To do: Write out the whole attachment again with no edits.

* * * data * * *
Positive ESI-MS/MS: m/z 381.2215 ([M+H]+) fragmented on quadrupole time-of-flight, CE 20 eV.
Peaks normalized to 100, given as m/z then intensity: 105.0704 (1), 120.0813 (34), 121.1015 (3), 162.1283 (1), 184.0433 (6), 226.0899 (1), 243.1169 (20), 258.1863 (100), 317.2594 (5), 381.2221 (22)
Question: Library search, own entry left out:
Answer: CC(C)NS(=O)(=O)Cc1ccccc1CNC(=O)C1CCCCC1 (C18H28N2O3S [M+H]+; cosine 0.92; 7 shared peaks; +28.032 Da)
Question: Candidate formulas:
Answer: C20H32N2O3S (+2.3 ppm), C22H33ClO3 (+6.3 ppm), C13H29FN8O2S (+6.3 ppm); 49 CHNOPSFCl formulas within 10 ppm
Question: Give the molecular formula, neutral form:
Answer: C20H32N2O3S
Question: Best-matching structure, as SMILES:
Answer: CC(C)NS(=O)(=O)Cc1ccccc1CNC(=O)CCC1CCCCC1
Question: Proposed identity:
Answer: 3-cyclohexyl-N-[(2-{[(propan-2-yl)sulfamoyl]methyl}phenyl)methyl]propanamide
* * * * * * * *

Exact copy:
Positive ESI-MS/MS: m/z 381.2215 ([M+H]+) fragmented on quadrupole time-of-flight, CE 20 eV.
Peaks normalized to 100, given as m/z then intensity: 105.0704 (1), 120.0813 (34), 121.1015 (3), 162.1283 (1), 184.0433 (6), 226.0899 (1), 243.1169 (20), 258.1863 (100), 317.2594 (5), 381.2221 (22)
Question: Library search, own entry left out:
Answer: CC(C)NS(=O)(=O)Cc1ccccc1CNC(=O)C1CCCCC1 (C18H28N2O3S [M+H]+; cosine 0.92; 7 shared peaks; +28.032 Da)
Question: Candidate formulas:
Answer: C20H32N2O3S (+2.3 ppm), C22H33ClO3 (+6.3 ppm), C13H29FN8O2S (+6.3 ppm); 49 CHNOPSFCl formulas within 10 ppm
Question: Give the molecular formula, neutral form:
Answer: C20H32N2O3S
Question: Best-matching structure, as SMILES:
Answer: CC(C)NS(=O)(=O)Cc1ccccc1CNC(=O)CCC1CCCCC1
Question: Proposed identity:
Answer: 3-cyclohexyl-N-[(2-{[(propan-2-yl)sulfamoyl]methyl}phenyl)methyl]propanamide